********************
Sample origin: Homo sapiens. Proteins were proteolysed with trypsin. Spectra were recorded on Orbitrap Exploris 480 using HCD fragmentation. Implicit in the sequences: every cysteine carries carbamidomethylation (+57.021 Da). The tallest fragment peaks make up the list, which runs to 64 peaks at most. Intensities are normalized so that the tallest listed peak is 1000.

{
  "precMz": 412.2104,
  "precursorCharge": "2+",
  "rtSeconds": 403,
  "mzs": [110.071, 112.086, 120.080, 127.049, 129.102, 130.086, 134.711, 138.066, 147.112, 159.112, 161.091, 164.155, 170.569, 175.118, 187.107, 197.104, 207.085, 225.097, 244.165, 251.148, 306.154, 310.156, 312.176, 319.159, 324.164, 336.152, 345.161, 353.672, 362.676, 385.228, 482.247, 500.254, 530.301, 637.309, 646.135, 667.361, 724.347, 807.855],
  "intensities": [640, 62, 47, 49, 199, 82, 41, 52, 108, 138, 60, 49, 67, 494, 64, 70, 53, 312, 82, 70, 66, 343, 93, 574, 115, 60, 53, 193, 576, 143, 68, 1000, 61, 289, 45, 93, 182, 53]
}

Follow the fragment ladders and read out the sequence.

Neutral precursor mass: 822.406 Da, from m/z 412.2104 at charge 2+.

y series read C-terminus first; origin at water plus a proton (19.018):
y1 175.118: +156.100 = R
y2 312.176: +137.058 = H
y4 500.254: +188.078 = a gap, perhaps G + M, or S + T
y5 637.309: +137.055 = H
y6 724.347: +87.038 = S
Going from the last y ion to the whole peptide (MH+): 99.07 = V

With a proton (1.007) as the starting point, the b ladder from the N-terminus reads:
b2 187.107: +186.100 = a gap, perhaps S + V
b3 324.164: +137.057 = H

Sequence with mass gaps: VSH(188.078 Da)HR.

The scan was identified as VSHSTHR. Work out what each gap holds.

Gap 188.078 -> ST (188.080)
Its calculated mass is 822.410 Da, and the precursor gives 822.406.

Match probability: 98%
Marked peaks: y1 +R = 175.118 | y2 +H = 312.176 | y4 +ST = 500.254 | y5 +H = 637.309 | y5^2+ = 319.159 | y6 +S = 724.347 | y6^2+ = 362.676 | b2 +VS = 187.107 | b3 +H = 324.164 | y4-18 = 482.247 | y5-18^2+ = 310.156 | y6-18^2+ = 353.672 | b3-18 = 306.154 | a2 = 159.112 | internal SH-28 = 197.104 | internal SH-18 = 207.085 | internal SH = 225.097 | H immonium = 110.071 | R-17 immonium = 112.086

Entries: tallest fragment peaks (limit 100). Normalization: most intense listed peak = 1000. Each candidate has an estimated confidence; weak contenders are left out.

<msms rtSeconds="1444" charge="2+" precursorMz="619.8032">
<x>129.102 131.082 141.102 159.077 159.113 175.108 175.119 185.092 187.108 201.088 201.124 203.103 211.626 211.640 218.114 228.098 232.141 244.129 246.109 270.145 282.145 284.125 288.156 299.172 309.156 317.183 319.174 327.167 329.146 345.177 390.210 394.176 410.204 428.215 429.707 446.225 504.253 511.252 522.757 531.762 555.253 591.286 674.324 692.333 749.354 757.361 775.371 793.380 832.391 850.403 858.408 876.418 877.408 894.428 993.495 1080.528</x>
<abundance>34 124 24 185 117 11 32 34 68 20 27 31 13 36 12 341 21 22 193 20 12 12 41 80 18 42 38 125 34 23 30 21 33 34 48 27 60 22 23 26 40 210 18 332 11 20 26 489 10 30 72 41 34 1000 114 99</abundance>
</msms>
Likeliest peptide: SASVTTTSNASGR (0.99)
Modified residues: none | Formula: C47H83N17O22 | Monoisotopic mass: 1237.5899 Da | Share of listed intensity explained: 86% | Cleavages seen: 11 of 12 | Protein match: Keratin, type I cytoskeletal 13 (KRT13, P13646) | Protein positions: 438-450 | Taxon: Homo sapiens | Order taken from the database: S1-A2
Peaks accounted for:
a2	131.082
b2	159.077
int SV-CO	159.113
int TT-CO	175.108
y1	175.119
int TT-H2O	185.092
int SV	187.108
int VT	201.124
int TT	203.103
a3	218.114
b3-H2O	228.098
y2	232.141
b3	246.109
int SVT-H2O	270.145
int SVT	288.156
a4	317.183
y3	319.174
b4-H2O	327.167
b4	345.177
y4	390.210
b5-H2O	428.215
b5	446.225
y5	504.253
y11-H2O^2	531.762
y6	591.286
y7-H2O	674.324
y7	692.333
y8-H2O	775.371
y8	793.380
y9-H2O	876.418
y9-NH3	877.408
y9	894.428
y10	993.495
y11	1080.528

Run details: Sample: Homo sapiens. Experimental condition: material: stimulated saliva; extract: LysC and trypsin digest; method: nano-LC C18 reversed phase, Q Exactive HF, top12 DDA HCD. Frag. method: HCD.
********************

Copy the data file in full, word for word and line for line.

Sample origin: Homo sapiens. Proteins were proteolysed with trypsin. Spectra were recorded on Orbitrap Exploris 480 using HCD fragmentation. Implicit in the sequences: every cysteine carries carbamidomethylation (+57.021 Da). The tallest fragment peaks make up the list, which runs to 64 peaks at most. Intensities are normalized so that the tallest listed peak is 1000.

{
  "precMz": 412.2104,
  "precursorCharge": "2+",
  "rtSeconds": 403,
  "mzs": [110.071, 112.086, 120.080, 127.049, 129.102, 130.086, 134.711, 138.066, 147.112, 159.112, 161.091, 164.155, 170.569, 175.118, 187.107, 197.104, 207.085, 225.097, 244.165, 251.148, 306.154, 310.156, 312.176, 319.159, 324.164, 336.152, 345.161, 353.672, 362.676, 385.228, 482.247, 500.254, 530.301, 637.309, 646.135, 667.361, 724.347, 807.855],
  "intensities": [640, 62, 47, 49, 199, 82, 41, 52, 108, 138, 60, 49, 67, 494, 64, 70, 53, 312, 82, 70, 66, 343, 93, 574, 115, 60, 53, 193, 576, 143, 68, 1000, 61, 289, 45, 93, 182, 53]
}

Follow the fragment ladders and read out the sequence.

Neutral precursor mass: 822.406 Da, from m/z 412.2104 at charge 2+.

y series read C-terminus first; origin at water plus a proton (19.018):
y1 175.118: +156.100 = R
y2 312.176: +137.058 = H
y4 500.254: +188.078 = a gap, perhaps G + M, or S + T
y5 637.309: +137.055 = H
y6 724.347: +87.038 = S
Going from the last y ion to the whole peptide (MH+): 99.07 = V

With a proton (1.007) as the starting point, the b ladder from the N-terminus reads:
b2 187.107: +186.100 = a gap, perhaps S + V
b3 324.164: +137.057 = H

Sequence with mass gaps: VSH(188.078 Da)HR.

The scan was identified as VSHSTHR. Work out what each gap holds.

Gap 188.078 -> ST (188.080)
Its calculated mass is 822.410 Da, and the precursor gives 822.406.

Match probability: 98%
Marked peaks: y1 +R = 175.118 | y2 +H = 312.176 | y4 +ST = 500.254 | y5 +H = 637.309 | y5^2+ = 319.159 | y6 +S = 724.347 | y6^2+ = 362.676 | b2 +VS = 187.107 | b3 +H = 324.164 | y4-18 = 482.247 | y5-18^2+ = 310.156 | y6-18^2+ = 353.672 | b3-18 = 306.154 | a2 = 159.112 | internal SH-28 = 197.104 | internal SH-18 = 207.085 | internal SH = 225.097 | H immonium = 110.071 | R-17 immonium = 112.086

Entries: tallest fragment peaks (limit 100). Normalization: most intense listed peak = 1000. Each candidate has an estimated confidence; weak contenders are left out.

<msms rtSeconds="1444" charge="2+" precursorMz="619.8032">
<x>129.102 131.082 141.102 159.077 159.113 175.108 175.119 185.092 187.108 201.088 201.124 203.103 211.626 211.640 218.114 228.098 232.141 244.129 246.109 270.145 282.145 284.125 288.156 299.172 309.156 317.183 319.174 327.167 329.146 345.177 390.210 394.176 410.204 428.215 429.707 446.225 504.253 511.252 522.757 531.762 555.253 591.286 674.324 692.333 749.354 757.361 775.371 793.380 832.391 850.403 858.408 876.418 877.408 894.428 993.495 1080.528</x>
<abundance>34 124 24 185 117 11 32 34 68 20 27 31 13 36 12 341 21 22 193 20 12 12 41 80 18 42 38 125 34 23 30 21 33 34 48 27 60 22 23 26 40 210 18 332 11 20 26 489 10 30 72 41 34 1000 114 99</abundance>
</msms>
Likeliest peptide: SASVTTTSNASGR (0.99)
Modified residues: none | Formula: C47H83N17O22 | Monoisotopic mass: 1237.5899 Da | Share of listed intensity explained: 86% | Cleavages seen: 11 of 12 | Protein match: Keratin, type I cytoskeletal 13 (KRT13, P13646) | Protein positions: 438-450 | Taxon: Homo sapiens | Order taken from the database: S1-A2
Peaks accounted for:
a2	131.082
b2	159.077
int SV-CO	159.113
int TT-CO	175.108
y1	175.119
int TT-H2O	185.092
int SV	187.108
int VT	201.124
int TT	203.103
a3	218.114
b3-H2O	228.098
y2	232.141
b3	246.109
int SVT-H2O	270.145
int SVT	288.156
a4	317.183
y3	319.174
b4-H2O	327.167
b4	345.177
y4	390.210
b5-H2O	428.215
b5	446.225
y5	504.253
y11-H2O^2	531.762
y6	591.286
y7-H2O	674.324
y7	692.333
y8-H2O	775.371
y8	793.380
y9-H2O	876.418
y9-NH3	877.408
y9	894.428
y10	993.495
y11	1080.528

Run details: Sample: Homo sapiens. Experimental condition: material: stimulated saliva; extract: LysC and trypsin digest; method: nano-LC C18 reversed phase, Q Exactive HF, top12 DDA HCD. Frag. method: HCD.